18 Messerli FH, Christie B, DeCarvalho JG, Aristimuno GG, Suarez DH, Dreslinski GR, et al. Obesity and essential hypertension. Hemodynamics, intravascular volume, sodium excretion, and plasma renin activity. Arch Intern Med 1981; 141:81–85.
19 Stelfox HT, Ahmed SB, Ribeiro RA, Gettings EM, Pomerantsev E, Schmidt U. Hemodynamic monitoring in obese patients: the impact of body mass index on cardiac output and stroke volume. Crit Care Med 2006; 34:1243–1246.
20 Shibao C, Gamboa A, Diedrich A, Ertl AC, Chen KY, Byrne DW, et al. Autonomic contribution to blood pressure and metabolism in obesity. Hypertension 2007; 49:27–33.
21 Wofford MR, Anderson DC Jr, Brown CA, Jones DW, Miller ME, Hall JE. Antihypertensive effect of alpha- and beta-adrenergic blockade in obese and lean hypertensive subjects. Am J Hypertens 2001; 14:694–698.
22 Grassi G, Seravalle G, Dell'Oro R, Turri C, Bolla GB, Mancia G. Adrenergic and reflex abnormalities in obesity-related hypertension. Hypertension 2000; 36:538–542.
23 Rumantir MS, Vaz M, Jennings GL, Collier G, Kaye DM, Seals DR, et al. Neural mechanisms in human obesity-related hypertension. J Hypertens 1999; 17:1125–1133.
24 Narkiewicz K, van de Borne PJH, Cooley RL, Dyken ME, Somers VK. Sympathetic activity in obese subjects with and without obstructive sleep apnea. Circulation 1998; 98:772–776.
25 Gorzelniak K, Engeli S, Janke J, Luft FC, Sharma AM. Hormonal regulation of the human adipose-tissue renin-angiotensin system: relationship to obesity and hypertension. J Hypertens 2002; 20:965–973.
26 Ehrhart-Bornstein M, Lamounier-Zepter V, Schraven A, Langenbach J, Willenberg HS, Barthel A, et al. Human adipocytes secrete mineralocorticoid-releasing factors. Proc Natl Acad Sci U S A 2003; 100:14211–14216.
27 Goodfriend TL, Calhoun DA. Resistant hypertension, obesity, sleep apnea, and aldosterone: theory and therapy. Hypertension 2004; 43:518–524.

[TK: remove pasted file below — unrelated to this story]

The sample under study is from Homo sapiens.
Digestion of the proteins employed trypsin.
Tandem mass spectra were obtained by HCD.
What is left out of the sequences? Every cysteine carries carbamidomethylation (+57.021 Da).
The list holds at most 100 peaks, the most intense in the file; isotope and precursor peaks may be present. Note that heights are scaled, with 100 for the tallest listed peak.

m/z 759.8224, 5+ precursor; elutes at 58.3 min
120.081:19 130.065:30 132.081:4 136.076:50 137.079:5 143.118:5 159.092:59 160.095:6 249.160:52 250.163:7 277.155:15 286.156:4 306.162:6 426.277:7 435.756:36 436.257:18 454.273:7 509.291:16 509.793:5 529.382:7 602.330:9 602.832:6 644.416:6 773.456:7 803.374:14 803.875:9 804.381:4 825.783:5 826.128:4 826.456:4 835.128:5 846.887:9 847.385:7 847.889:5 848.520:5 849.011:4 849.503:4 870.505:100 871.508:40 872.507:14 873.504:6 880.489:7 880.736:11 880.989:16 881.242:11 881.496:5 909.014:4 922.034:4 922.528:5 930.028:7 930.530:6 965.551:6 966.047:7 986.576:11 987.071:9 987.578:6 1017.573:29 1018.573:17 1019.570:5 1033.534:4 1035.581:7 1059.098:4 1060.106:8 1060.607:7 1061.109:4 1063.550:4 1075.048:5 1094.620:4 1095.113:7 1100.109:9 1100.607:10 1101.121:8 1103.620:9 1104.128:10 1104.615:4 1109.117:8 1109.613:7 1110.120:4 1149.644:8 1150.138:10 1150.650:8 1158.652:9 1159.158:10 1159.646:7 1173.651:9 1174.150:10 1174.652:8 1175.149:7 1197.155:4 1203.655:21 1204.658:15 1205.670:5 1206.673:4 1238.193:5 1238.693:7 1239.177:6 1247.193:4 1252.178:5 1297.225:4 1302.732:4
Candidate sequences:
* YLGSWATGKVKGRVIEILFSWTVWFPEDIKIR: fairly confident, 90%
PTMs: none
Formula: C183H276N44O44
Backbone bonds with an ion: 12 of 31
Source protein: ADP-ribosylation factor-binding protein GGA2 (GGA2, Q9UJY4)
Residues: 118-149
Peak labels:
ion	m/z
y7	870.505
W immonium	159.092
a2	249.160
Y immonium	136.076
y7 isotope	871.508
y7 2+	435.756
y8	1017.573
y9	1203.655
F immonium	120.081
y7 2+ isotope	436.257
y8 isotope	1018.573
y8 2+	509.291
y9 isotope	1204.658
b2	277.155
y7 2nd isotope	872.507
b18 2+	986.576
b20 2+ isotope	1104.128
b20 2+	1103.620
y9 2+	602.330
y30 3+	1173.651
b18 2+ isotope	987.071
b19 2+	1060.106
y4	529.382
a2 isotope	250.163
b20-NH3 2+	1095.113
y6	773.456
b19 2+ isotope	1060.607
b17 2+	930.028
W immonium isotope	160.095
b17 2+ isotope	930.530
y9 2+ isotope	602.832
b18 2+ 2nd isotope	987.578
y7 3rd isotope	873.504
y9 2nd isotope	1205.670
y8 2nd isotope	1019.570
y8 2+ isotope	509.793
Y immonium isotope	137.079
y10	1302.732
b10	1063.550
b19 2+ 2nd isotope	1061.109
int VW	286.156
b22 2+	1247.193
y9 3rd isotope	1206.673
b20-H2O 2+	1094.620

28 Hall JE. The kidney, hypertension, and obesity. Hypertension 2003; 41:625–633.
29 Straznicky N, Grassi G, Esler M, Lambert G, Dixon J, Lambert E, et al. European Society of Hypertension Working Group on Obesity antihypertensive effects of weight loss: myth or reality? J Hypertens 2010. [Epub ahead of print]
30 Pimenta E, Gaddam KK, Oparil S, Aban I, Husain S, Dell'Italia LJ, et al. Effects of dietary sodium reduction on blood pressure in subjects with resistant hypertension: results from a randomized trial. Hypertension 2009; 54:475–481.
31 de Souza F, Muxfeldt E, Fiszman R, Salles G. Efficacy of spironolactone therapy in patients with true resistant hypertension. Hypertension 2010; 55:147–152.
32 Jordan J, Engeli S, Boye SW, Le BS, Keefe DL. Direct renin inhibition with aliskiren in obese patients with arterial hypertension. Hypertension 2007; 49:1047–1055.
33 Weber MA, Black H, Bakris G, Krum H, Linas S, Weiss R, et al. A selective endothelin-receptor antagonist to reduce blood pressure in patients with treatment-resistant hypertension: a randomised, double-blind, placebo-controlled trial. Lancet 2009; 374:1423–1431.
34 Mancia G, Parati G, Zanchetti A. Electrical carotid baroreceptor stimulation in resistant hypertension. Hypertension 2010; 55:607–609.
35 Heusser K, Tank J, Engeli S, Diedrich A, Menne J, Eckert S, et al. Carotid baroreceptor stimulation, sympathetic activity, baroreflex function, and blood pressure in hypertensive patients. Hypertension 2010; 55:619–626.
36 Schlaich MP, Sobotka PA, Krum H, Lambert E, Esler MD. Renal sympathetic-nerve ablation for uncontrolled hypertension. N Engl J Med 2009; 361:932–934.
37 Krum H, Schlaich M, Whitbourn R, Sobotka PA, Sadowski J, Bartus K, et al. Catheter-based renal sympathetic denervation for resistant hypertension: a multicentre safety and proof-of-principle cohort study. Lancet 2009; 373:1275–1281.
© 2010 Wolters Kluwer Health | Lippincott Williams & Wilkins